Categories vs tags: I had this page bookmarked from ages ago when I was trying to work out the same thing myself: https://en.support.wordpress.com/posts/categories-vs-tags/ — one of the differences is that categories support hierarchies, tags do not (so you can create more of a relationship or linkage with categories).
Theremin in Good Vibrations — oh-ho, we’ve tweeted about this! As I understand it, the theremin sound in Good Vibrations is not a “proper” theremin, but an electronic sound-alike, the electrotheremin, or Tannerin (named after Paul Tanner, who invented it, and played on Good Vibrations). It’s easier to play than the theremin. Here’s a link: http://www.npr.org/sections/allsongs/2013/02/07/171385175/no-it-wasn-t-a-theremin-on-good-vibrations-remembering-paul-tanner . It’s splitting straws, though. If Brian Wilson says it’s a theremin, it’s a theremin, baby! That’s certainly a theremin that Bri-bri plays (really badly!) in the video you’ve linked to. He’s sort of sad and almost unwatchable in that vid, I found.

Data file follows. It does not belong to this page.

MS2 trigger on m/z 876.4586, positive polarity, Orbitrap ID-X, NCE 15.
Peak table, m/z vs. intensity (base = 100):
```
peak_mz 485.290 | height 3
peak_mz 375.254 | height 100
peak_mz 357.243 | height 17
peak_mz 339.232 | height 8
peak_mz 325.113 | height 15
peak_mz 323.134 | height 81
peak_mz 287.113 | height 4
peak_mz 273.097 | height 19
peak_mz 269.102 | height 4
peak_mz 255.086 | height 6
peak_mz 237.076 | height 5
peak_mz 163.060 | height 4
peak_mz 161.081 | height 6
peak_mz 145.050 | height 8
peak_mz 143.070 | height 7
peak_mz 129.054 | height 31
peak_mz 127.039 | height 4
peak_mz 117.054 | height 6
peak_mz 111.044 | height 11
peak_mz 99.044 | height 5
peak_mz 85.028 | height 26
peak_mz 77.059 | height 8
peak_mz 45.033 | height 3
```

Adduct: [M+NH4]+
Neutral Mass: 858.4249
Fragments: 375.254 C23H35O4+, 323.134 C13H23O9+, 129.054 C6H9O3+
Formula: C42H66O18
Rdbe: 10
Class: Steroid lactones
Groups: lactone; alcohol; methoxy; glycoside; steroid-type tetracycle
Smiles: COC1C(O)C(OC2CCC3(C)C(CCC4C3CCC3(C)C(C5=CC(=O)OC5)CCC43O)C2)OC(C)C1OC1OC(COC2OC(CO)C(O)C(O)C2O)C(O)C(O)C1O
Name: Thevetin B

Gelato Messina: I’m bookmarking that one for my Melbourne trip next month!